‘Americanah’: Africans’ struggle to become American
Chimamanda Ngozi Adichie’s “Americanah” is a nearly perfect novel, the story of Nigerian immigrants and their struggle to become American. Adichie reads Monday, June 3, at Seattle’s Elliott Bay Book Co.
Special to The Seattle Times
Chimamanda Ngozi Adichie
The author of “Americanah” will appear at 7 p.m. Monday at Elliott Bay Book Co., 1521 10th Ave., Seattle (206-624-6600 or elliottbaybook.com).
by Chimamanda Ngozi Adichie
Knopf, 496 pp., $26.95
With “Americanah,” Nigeria-born Chimamanda Ngozi Adichie has done something that few authors ever achieve.
The “Half of a Yellow Sun” author and MacArthur “genius” grant winner has rendered a near-flawless novel, one whose language so beautifully captures the surreal experience of an African becoming an American that one walks away with the sense of having read something definitive.
Ifemelu, a college-educated young Nigerian woman with a razor-sharp wit and piercing intuition, and Obinze, the man she’s loved since they fled political unrest in Nigeria as teens, end up separated by an ocean.
She settles on the East Coast of the United States and struggles to assimilate in a country where issues around blackness are treated quite differently than in her homeland, eventually starting a feisty blog about race. He makes it to the U.K. but after misadventures there, winds up back in Nigeria, married and wealthy.
Though apart for most of the novel, the love between Ifemelu and Obinze feels epic.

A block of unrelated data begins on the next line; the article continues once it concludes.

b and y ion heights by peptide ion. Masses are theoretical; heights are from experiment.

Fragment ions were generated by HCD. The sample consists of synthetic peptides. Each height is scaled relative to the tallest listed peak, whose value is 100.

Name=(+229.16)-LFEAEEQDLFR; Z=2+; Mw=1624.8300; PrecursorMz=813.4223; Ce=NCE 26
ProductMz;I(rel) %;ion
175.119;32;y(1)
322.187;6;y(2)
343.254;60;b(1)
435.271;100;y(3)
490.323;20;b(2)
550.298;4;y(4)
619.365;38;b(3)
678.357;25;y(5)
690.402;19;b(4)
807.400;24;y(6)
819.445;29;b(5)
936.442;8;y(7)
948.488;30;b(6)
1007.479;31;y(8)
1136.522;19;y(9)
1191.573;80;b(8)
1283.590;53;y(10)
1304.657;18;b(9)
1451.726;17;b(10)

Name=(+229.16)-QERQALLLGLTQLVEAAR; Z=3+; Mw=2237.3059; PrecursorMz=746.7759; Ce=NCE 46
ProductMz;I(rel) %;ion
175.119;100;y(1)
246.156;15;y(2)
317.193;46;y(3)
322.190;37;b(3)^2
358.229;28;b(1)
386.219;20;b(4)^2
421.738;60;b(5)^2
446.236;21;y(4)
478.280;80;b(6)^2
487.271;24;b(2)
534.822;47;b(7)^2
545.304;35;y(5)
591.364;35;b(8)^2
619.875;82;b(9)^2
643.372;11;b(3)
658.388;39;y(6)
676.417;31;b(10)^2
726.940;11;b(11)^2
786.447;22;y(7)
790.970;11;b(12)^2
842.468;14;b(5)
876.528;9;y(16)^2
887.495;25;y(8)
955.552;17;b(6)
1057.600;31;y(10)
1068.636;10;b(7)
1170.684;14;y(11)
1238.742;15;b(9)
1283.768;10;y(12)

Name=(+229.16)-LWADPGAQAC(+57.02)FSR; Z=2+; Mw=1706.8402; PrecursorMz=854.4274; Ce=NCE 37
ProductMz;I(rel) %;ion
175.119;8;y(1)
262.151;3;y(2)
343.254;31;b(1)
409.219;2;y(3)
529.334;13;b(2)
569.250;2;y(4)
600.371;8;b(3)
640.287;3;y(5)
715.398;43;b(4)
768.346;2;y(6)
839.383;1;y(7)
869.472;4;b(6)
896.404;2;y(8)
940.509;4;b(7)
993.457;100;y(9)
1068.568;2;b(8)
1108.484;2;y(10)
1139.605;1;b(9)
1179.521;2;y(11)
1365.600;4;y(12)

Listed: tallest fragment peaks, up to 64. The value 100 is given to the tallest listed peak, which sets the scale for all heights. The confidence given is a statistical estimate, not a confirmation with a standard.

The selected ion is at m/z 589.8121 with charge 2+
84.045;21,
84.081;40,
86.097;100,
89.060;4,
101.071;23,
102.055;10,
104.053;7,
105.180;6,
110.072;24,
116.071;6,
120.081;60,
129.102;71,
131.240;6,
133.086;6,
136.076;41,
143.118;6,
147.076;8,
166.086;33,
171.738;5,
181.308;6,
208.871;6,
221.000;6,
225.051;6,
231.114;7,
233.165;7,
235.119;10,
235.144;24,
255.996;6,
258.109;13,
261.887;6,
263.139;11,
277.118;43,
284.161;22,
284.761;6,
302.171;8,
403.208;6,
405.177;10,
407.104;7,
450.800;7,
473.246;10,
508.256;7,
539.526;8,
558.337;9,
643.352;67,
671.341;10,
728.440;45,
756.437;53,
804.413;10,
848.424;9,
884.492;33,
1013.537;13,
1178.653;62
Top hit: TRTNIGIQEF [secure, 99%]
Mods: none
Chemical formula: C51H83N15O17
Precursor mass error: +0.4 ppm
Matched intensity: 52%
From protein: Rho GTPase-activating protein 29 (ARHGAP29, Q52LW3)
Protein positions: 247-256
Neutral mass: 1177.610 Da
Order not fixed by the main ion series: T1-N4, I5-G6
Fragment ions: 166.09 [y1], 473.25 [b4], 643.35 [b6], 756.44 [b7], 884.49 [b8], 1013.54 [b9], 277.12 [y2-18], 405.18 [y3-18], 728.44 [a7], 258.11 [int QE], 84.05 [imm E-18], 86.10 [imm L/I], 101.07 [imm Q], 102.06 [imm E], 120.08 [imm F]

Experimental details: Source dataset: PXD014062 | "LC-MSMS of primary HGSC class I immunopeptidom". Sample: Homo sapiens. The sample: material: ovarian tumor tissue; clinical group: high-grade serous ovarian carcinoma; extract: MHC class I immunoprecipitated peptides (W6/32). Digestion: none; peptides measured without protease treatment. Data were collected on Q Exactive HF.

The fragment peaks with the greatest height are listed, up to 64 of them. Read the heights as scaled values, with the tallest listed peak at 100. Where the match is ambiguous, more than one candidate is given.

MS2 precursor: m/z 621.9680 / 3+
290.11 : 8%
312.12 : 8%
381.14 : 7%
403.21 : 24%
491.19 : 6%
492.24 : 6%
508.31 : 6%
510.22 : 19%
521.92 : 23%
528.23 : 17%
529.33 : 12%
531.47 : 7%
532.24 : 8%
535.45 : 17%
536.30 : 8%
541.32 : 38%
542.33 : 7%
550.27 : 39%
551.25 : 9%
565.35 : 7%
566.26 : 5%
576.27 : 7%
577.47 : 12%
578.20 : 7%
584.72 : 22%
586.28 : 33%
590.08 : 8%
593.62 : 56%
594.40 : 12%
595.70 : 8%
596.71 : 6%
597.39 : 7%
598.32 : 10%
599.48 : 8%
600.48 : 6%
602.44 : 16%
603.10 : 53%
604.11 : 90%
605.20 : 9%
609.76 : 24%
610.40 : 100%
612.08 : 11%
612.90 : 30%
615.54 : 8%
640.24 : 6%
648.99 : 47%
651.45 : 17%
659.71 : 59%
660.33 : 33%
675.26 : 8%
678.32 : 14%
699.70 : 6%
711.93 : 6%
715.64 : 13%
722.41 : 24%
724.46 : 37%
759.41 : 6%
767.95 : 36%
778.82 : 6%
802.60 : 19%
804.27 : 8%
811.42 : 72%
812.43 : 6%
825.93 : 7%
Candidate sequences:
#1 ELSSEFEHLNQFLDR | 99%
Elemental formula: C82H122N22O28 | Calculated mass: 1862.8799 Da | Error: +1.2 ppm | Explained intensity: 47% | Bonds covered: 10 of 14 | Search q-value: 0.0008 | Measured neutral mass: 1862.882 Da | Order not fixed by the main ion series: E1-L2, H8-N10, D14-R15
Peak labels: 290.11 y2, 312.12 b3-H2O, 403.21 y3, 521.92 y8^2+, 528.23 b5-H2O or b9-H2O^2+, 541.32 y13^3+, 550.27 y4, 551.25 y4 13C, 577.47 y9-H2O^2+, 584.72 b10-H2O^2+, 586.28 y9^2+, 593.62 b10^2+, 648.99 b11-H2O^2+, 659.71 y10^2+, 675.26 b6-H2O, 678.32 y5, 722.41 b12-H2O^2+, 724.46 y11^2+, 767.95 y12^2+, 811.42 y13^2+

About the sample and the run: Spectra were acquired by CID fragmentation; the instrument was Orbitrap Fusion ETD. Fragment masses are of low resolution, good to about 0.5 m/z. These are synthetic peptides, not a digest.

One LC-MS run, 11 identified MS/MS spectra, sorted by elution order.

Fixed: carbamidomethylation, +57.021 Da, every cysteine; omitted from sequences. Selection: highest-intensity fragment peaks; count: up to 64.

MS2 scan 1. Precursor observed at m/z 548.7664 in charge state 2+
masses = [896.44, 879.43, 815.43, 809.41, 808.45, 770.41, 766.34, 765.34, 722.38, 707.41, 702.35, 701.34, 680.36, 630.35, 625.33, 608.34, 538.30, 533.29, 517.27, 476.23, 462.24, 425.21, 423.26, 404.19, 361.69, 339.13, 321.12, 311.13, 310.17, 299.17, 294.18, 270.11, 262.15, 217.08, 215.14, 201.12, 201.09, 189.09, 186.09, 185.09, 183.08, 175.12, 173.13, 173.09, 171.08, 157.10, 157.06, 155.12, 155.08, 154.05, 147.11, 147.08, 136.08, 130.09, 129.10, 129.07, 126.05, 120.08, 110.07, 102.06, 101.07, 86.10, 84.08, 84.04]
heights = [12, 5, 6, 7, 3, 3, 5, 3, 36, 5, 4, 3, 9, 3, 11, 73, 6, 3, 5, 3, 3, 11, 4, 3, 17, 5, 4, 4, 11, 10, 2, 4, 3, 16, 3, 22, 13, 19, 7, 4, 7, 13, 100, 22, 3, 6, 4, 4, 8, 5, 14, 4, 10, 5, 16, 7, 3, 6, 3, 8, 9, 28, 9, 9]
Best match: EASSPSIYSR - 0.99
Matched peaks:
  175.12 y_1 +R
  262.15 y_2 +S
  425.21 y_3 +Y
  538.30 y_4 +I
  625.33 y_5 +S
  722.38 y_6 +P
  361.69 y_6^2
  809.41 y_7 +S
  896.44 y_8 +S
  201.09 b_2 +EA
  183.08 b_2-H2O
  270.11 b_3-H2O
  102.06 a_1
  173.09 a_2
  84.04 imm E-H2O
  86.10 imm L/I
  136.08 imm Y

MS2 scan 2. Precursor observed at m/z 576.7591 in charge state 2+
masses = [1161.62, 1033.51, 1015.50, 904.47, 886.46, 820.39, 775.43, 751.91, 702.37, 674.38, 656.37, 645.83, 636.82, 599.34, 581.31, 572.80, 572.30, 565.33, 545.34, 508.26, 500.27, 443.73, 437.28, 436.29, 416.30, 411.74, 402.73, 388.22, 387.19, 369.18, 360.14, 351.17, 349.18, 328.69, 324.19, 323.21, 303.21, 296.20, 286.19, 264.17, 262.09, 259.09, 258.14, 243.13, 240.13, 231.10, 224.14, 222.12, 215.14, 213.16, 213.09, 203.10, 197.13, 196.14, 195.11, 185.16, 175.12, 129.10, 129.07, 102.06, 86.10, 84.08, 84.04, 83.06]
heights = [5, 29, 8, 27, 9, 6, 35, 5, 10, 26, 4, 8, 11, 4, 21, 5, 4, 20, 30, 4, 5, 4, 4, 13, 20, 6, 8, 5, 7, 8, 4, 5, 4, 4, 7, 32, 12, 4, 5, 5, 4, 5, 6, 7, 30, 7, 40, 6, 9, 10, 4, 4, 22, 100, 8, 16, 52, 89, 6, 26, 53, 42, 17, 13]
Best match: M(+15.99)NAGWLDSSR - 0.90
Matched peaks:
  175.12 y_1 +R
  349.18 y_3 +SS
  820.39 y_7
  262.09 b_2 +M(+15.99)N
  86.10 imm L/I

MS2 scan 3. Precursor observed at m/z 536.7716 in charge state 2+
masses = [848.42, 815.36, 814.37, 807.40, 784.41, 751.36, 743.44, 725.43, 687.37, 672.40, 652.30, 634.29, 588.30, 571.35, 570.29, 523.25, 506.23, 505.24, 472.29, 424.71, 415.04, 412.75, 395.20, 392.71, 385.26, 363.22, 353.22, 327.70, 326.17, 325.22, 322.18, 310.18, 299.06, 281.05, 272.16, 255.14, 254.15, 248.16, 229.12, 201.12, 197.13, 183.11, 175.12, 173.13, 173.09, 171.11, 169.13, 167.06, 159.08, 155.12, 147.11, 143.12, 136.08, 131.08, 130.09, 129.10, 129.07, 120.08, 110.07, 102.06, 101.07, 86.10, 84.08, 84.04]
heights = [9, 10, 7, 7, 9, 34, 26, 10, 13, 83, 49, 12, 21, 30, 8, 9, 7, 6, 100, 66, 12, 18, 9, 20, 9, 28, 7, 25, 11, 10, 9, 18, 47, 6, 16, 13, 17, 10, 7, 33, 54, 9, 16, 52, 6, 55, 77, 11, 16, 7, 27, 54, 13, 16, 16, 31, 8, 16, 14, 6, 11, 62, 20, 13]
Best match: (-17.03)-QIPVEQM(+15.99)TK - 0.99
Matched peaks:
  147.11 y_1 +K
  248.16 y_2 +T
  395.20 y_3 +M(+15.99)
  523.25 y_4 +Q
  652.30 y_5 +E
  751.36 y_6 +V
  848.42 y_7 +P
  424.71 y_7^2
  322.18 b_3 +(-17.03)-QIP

It is Ifemelu who will steal your heart, though. Smart, pretty and brutally honest — often hilariously so — she is an immigrant who is mostly unbowed by the intimidating experience of trying to form a new life, and perhaps a new identity, in a society she scarcely understands, one that is run by white people, no less.
But Ifemelu turns a questioning eye on fellow Nigerian immigrants, too, especially ones who chat a bit too nostalgically on online forums about a homeland they don’t really know anymore. These Nigerians save up for trips back home during the holidays, when they lavish their families with shoes and watches bought in the states in hopes of making their relatives look a little more American.
“Afterwards,” Ifemelu imagines, “They would return to America to fight on the Internet over their mythologies of home, because home was now a blurred place between here and there.”
Even sadder, she sees in Nigerians who live in the states, as she does, an over-willingness to embrace their new country’s standards, particularly regarding race and ethnicity.
When Ifemelu’s Aunty Uju, who’s just received papers to practice medicine in the United States, says she needs to unbraid her hair for her job interviews so American employers will see her as more “professional,” Ifemelu asks, with characteristic snarkiness, whether there are no doctors with braided hair in America.
Aunty Uju snaps right back: “You’re in a country that is not your own. You do what you have to do if you want to succeed.”
Black women’s hair quandaries play a huge role in this novel. They add comic relief in some situations and, as in the exchange with Aunty Uju, serve as reminders of what people will sacrifice of themselves (or not) in order to fit in and get ahead.
Would she succumb to the same cultural temptations? Would she handle a return to Nigeria any better? Would folks back home think differently about her now that she’s been away?
“Americanah” is both intellectually expansive and urgently intimate, a story about the crushing experience of finding your way in a new land — and the physical and emotional lengths one goes to to feel whole again.
Tyrone Beason is a writer for Pacific Northwest Magazine.